We spent Friday preparing for the upcoming meeting with the entrepreneurs at the Youth House. I put all the budgets in Excel and created links between the different pages in order to make the computer execute all the calculations. If you change a number on one sheet it will be changed on all the other sheets. If the computer is a friend of yours, it is a good co-worker. Bernt created another examble with a liquidity budget.
After lunch, we visited a orphanage. The staff prefers to call it a youth home as the target group is between 14 and 18 years old. The home got its name after an outstanding woman in the ECC Women´s Movement, Marie Matie, and it was inaugurated last year. It could be realized thanks to a donation from Asklanda Convenant Church, inspired by Febe Karlsson. They contributed $18.000. The Protestant Church in Germany and the Women´s Movement made donations to the home as well. The home admits 30 street children from Matadi and 20 from Boma, and provides a safe environment for them. The staff of twelve includes teachers, paramedics and one administrator. They make sure the children get a proper education. If the children are illiterate on admission, they are taught at the home, and if they can read they go to a regular school in town.
They have several vocational training programs: the children can train to be hotel staff, mechanics, construction workers, bricklayers, electricians, tailors and drivers. To facilitate the young person’s entry into the labor market, the youth home build contacts with companies that can offer them employment. The home sees to that the children are adopted by ordinary families, and they live with this family during their education at the youth home. The staff tells us of how capable many of the children are while we are sitting down in the dining room, each of us with a Coke to drink. They get very good results on their final exams. Imagine the potential in a street child. How important it is to be in the right environment and to get access to knowledge. All of us who have had the fortune to be born in rich countries can help others to get a share of the good things this world has to offer. This is, as a matter of fact, our obligation. Besides, life becomes even more rewarding for the person who gives. It is wonderful to see concrete examples of humanity, such as this youth home.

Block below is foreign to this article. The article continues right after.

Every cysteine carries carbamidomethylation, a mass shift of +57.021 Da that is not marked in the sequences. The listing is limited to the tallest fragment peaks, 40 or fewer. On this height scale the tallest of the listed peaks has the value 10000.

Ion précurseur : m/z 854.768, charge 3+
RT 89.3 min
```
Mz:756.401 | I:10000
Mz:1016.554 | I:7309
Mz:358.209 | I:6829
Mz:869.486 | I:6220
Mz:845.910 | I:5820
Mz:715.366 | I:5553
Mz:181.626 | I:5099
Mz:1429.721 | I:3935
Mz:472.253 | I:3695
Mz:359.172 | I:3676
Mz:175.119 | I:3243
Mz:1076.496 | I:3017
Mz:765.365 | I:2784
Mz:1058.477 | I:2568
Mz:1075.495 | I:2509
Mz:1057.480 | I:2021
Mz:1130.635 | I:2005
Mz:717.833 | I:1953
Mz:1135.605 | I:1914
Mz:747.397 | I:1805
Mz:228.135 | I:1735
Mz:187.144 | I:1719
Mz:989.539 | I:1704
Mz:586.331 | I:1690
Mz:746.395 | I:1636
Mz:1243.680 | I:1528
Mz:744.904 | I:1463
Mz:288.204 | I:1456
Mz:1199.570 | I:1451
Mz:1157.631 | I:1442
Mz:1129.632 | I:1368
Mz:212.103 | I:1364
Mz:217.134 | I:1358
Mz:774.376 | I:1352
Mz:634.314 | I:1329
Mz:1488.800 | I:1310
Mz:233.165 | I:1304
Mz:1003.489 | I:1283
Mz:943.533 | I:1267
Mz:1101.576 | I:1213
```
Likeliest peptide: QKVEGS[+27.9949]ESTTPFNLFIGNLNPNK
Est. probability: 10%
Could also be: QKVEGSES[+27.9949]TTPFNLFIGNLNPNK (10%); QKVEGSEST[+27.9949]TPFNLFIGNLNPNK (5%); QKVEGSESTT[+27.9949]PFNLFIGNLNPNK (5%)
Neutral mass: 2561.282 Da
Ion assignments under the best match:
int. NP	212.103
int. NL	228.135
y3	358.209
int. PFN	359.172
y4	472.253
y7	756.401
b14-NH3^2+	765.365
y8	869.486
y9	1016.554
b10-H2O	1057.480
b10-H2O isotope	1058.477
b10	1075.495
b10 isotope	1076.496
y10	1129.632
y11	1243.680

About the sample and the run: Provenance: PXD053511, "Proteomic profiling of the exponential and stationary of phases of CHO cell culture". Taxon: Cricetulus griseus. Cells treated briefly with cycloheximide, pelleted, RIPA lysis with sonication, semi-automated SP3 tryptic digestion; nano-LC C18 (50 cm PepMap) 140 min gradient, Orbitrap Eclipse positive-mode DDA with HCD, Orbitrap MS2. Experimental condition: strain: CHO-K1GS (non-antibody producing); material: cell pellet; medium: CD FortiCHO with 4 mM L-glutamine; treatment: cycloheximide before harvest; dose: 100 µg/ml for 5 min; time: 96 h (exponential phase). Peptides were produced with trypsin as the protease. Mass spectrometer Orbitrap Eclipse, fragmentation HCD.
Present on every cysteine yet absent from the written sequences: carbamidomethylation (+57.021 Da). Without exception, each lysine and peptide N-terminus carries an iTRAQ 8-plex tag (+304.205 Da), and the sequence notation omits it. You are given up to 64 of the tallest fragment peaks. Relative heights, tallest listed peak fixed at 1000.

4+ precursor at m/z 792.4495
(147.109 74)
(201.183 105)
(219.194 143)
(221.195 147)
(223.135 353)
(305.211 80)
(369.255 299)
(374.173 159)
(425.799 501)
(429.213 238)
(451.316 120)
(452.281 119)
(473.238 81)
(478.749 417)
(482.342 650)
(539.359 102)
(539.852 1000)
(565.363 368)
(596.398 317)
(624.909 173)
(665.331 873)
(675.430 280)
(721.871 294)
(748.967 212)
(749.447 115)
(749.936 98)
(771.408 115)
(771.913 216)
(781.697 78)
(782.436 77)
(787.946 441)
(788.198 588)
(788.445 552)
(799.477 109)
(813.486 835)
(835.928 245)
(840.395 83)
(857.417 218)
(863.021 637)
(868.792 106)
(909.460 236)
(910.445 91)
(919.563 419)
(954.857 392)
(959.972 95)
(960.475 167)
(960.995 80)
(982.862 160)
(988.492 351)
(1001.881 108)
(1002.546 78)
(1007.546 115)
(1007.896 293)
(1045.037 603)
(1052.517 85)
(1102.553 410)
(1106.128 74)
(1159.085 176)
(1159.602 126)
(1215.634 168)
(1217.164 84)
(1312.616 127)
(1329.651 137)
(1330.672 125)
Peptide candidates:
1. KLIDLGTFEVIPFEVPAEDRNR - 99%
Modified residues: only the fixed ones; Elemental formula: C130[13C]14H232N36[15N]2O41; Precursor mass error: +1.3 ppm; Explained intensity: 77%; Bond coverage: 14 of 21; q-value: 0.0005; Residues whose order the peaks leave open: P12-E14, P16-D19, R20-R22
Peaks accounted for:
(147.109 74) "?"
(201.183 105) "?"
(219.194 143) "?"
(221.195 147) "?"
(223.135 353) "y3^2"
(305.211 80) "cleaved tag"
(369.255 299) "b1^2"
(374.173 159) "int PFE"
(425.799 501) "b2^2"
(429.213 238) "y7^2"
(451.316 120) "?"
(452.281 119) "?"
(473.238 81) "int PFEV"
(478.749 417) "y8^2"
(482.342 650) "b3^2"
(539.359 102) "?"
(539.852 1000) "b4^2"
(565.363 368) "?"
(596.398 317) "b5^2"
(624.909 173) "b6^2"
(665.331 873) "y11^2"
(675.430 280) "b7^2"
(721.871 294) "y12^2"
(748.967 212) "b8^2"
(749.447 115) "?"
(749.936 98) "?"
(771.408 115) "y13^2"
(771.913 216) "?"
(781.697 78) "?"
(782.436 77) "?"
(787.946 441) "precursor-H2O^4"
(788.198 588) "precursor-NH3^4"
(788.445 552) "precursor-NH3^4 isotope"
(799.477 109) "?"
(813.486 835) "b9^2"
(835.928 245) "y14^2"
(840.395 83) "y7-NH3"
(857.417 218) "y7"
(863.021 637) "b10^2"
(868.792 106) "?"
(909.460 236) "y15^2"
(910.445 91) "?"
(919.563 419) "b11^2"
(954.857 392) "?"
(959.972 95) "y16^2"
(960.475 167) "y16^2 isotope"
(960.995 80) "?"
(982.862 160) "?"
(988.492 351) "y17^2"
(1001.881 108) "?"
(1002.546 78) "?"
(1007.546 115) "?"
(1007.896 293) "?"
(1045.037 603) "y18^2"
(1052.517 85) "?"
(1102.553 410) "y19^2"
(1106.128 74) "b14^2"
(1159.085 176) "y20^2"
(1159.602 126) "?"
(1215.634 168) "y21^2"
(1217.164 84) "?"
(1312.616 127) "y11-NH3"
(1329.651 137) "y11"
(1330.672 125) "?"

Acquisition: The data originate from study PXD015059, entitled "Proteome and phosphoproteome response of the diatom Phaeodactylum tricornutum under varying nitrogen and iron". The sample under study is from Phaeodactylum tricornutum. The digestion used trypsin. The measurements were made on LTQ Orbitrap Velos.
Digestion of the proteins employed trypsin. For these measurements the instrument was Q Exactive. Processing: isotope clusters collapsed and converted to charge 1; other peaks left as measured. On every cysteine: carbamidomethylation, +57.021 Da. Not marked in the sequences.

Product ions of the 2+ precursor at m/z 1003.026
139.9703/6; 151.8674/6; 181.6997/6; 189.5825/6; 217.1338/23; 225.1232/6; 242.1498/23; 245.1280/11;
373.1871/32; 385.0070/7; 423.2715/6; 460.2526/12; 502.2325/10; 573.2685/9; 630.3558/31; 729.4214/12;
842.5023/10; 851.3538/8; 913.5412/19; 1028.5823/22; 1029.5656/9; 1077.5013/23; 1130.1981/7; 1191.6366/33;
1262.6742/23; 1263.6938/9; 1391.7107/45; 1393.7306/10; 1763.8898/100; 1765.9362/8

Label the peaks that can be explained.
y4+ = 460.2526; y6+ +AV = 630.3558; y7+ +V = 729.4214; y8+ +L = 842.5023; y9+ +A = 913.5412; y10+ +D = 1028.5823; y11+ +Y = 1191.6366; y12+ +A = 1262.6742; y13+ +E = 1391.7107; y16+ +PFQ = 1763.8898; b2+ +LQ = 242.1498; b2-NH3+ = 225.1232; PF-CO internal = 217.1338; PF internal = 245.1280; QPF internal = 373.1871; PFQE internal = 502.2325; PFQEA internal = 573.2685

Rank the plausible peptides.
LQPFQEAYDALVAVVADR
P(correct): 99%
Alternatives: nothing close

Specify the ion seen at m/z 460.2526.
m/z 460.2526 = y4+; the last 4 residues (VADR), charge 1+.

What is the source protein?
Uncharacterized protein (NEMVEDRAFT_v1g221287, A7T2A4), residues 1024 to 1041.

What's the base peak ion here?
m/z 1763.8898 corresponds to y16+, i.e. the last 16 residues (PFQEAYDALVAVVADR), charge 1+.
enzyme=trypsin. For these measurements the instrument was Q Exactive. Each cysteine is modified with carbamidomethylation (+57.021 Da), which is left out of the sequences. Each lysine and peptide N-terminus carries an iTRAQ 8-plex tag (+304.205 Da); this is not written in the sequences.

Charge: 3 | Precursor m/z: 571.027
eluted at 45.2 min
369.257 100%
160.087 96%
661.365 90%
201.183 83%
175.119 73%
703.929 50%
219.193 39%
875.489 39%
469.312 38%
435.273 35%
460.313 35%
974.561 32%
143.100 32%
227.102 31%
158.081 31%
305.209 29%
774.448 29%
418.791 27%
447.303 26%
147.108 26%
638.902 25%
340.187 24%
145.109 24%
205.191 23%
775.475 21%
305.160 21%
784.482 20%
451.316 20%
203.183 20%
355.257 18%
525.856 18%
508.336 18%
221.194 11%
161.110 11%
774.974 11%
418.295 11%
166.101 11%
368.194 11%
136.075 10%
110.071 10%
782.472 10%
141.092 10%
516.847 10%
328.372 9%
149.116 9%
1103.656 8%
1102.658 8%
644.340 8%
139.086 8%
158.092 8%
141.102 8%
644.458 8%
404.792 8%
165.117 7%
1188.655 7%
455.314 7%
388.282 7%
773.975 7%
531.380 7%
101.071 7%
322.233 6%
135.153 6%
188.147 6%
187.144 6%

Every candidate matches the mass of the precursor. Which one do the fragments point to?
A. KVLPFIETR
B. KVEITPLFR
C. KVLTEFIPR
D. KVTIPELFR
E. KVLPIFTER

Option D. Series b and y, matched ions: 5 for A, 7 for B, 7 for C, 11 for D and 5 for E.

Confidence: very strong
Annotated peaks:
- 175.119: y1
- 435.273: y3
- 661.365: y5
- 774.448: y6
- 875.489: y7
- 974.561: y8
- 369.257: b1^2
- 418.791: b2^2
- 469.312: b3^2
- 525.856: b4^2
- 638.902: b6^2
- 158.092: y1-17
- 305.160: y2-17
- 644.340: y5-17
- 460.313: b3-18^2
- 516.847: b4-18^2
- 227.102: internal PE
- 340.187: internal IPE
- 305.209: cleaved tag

At the lunch table, we started talking about all the excellent development programmes that have been launched in Congo. Many of them have surely meant a lot and made a difference, as the example above. But there have also been grandiose programmes that looked good on paper where the aid never reached the grass roots. The administrative process with its managers, administrators, coordinators, controllers and offices became so costly that nothing was left for the actual targets of the programmes. The aid was used up before it reached outside the office door. Julienne ended this conversation by saying:”We still ask ourselves what happened to that programme. We didn’t see any results at all.”
As I am writing this blog in the calm morning hours, Bernt lies in his bed on the other side of a row of bookcases, snoring at a moderate sound level. Bernt’s considerate snoring has never bothered me. I wake up because of other incidences. We have a fan that is on all the time to supply us with fresh air, and sometimes it help us to stay alert and efficient. There are small creatures who keep me company when I write. A big beetle takes extensive strolls around my feet. I guess he hasn’t seen such white and bony feet before, his curiousity is very understandable. A lizard is running up and down the wall. Right now, a bird started to sing outside our open window. It is nice with lively morning company. At a distance I can hear thunder roll.